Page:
What privacy procedures, practices and systems do you need to implement?: Part 1

facebook Twitter LinkedIn RSS

As most readers are undoubtedly aware, the countdown is on for organisations to finalise preparations for the biggest changes in privacy laws since 1988.

In two weeks, amendments to the Privacy Act will see the introduction of a raft of new requirements on how personal, sensitive and health information is collected and used.

A central feature of the new laws is that organisations must have procedures, practices and systems, to ensure compliance with each of the 13 Australian Privacy Principles (APPs).

So, what does that mean? It all sounds pretty vague.

This is where the APP guidelines, which were published in final form this week, come in.  These guidelines outline the mandatory requirements of the APPs, how the regulator (Office of the Australian Information Commissioner or OAIC) will interpret the APPs, and matters the OAIC may take into account when exercising functions and powers under the Privacy Act.

Basically, if you are serious about complying with the new privacy laws, you need to read these guidelines because they explain important things like how the OAIC will interpret the term “procedures, practices and systems”.

So, here is a summary of what the guidelines say about this issue.

  • APP 1.2 imposes a distinct and separate obligation upon an APP entity to take proactive steps to establish and maintain internal  practices, procedures and systems that ensure compliance with the APPs.
  • The obligation is a constant one.
  • An entity should consider keeping a record of the steps taken to comply with APP 1.2, in order to demonstrate that personal information is managed in an open and transparent way.
  • An entity is not excused from implementing particular practices, procedures or systems by reason only that it would be inconvenient, time-consuming or impose some cost to do so.

The following are given as examples of practices, procedures and systems that an APP entity should consider implementing.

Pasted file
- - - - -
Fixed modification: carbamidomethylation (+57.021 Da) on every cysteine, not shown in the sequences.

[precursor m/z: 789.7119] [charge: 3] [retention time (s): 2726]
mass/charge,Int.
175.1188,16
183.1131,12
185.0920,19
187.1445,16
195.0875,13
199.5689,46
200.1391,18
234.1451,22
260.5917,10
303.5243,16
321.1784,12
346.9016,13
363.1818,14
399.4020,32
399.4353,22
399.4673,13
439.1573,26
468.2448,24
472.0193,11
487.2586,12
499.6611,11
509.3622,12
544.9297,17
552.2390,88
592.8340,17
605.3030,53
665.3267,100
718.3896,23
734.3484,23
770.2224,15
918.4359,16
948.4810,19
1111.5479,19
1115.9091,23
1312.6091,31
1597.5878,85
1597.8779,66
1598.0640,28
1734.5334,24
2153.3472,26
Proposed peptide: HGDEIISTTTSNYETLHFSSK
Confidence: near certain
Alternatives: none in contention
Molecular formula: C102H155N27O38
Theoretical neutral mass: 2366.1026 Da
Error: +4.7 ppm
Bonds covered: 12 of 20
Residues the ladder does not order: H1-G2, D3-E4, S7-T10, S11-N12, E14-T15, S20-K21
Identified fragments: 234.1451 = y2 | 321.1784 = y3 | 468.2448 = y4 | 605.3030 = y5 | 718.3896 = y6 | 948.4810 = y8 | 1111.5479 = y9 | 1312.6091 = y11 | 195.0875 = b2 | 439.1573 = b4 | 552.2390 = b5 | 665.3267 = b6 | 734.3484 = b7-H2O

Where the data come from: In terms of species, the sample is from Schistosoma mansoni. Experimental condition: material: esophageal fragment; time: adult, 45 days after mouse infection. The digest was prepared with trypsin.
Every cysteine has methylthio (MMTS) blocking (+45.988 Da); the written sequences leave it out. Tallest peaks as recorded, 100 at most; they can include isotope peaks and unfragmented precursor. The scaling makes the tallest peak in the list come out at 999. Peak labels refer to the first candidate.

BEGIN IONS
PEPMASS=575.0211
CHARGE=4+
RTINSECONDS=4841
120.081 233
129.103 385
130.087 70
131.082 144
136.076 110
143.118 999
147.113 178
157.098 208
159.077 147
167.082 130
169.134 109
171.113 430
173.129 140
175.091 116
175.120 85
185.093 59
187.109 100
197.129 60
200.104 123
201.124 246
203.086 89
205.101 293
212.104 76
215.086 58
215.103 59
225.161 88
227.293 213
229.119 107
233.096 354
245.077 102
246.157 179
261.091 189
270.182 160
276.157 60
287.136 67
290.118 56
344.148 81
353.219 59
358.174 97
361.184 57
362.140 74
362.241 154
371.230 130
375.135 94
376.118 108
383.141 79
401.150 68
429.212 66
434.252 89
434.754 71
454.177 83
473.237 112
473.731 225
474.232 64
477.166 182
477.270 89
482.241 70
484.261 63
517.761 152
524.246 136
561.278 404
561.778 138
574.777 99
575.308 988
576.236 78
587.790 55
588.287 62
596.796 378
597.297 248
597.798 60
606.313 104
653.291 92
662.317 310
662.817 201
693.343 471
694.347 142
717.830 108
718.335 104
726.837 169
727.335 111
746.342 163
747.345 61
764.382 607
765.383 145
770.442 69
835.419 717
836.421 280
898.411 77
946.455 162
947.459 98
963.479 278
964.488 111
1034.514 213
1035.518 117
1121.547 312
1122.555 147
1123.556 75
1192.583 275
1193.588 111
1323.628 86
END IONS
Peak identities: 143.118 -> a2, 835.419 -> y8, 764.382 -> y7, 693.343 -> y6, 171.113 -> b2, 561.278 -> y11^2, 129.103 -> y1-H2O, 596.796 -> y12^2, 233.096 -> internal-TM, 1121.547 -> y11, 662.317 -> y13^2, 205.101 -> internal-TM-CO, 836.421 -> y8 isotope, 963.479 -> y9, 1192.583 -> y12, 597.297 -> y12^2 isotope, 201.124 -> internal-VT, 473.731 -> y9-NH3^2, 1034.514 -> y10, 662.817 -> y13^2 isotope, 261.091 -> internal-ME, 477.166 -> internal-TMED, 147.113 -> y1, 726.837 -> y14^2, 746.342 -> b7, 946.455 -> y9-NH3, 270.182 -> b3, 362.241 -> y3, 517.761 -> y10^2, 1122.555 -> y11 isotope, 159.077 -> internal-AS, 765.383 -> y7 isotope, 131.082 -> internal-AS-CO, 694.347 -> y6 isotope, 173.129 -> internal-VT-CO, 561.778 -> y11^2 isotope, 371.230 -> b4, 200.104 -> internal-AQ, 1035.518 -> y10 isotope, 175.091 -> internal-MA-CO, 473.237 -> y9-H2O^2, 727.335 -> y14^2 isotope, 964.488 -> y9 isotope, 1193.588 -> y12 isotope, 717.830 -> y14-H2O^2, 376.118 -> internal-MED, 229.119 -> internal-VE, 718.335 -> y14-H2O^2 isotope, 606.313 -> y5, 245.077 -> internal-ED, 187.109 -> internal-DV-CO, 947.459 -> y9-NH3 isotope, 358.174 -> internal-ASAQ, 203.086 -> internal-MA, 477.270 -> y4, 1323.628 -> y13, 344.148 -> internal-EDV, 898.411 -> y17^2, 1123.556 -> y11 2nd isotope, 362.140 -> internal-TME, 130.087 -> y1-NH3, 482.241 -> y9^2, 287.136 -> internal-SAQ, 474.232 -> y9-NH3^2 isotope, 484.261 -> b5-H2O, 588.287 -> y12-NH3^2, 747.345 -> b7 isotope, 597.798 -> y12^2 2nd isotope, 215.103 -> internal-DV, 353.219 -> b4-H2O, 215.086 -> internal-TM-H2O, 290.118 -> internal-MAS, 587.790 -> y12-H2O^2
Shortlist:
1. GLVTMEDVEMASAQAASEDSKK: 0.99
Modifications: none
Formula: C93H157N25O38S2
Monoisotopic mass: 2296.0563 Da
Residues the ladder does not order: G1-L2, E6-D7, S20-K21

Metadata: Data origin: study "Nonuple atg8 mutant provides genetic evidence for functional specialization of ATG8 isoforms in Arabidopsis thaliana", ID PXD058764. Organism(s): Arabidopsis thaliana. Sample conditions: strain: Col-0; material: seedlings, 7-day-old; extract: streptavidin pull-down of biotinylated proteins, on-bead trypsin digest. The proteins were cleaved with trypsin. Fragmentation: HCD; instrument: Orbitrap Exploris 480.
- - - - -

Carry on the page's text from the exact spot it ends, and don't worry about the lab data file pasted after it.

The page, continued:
• Procedures for identifying and managing privacy risks at each stage of the information lifecycle, including collection, use, disclosure, storage, destruction or de-identification.
  • Security systems for protecting personal information from misuse, interference and loss and from unauthorised access, modification or disclosure (such as IT systems, internal access controls and audit trails).
  • A commitment to conducting a Privacy Impact Assessment (PIA) for new projects in which personal information will be handled, or when a change is proposed to information handling practices.
  • Procedures for identifying and responding to privacy breaches, handling access and correction requests and receiving and responding to complaintsand inquiries.
  • Procedures that give individuals the option of not identifying themselves and remaining anonymous, or of using a pseudonym, when dealing with the entity in particular circumstances.
  • Governance mechanisms to ensure compliance with the APPs (such as designated privacy officers and regular reporting to the entity’s governance body).
  • Regular staff training and information bulletins on how the APPs apply to the entity, and its practices, procedures and systems developed.
  • Appropriate supervision of staff regularly handling personal information, and reinforcement of the entity’s practices, procedures and systems.
  • Mechanisms to ensure that agents and contractors in the service of, or acting on behalf of, the entity comply with the APPs.
  • A program of proactive review and audit of the adequacy and currency of the entity’s APP Privacy Policy and  practices, procedures and systems related to handling personal information.

The reality is, despite no less than 10 examples of providing practices, procedures and systems, the obligation still seems a little vague.

It’s not really until you put all these practices, procedures and systems into a picture that you start to see that what the privacy laws require is a fully integrated corporate governance infrastructure where key parts of a Privacy Program link with other functional areas and governance programs.

CS Privacy

 

While the integration with some other governance programs such as Complaints Handling and Compliance are obvious, it is the integration with the Human Resources and Work Health and Safety functions that might not be so obvious at first glance.

In Part 2 of this blog we will look at the types of HR and WHS policies that an organisation should be implementing in order to ensure compliance with the Privacy Laws.

Compliance with Current and Future Child Protection Laws – Embedding a Child Protection Culture. How can this be achieved?

Financial Services Updates

Financial Services Updates

SUBSCRIBE HERE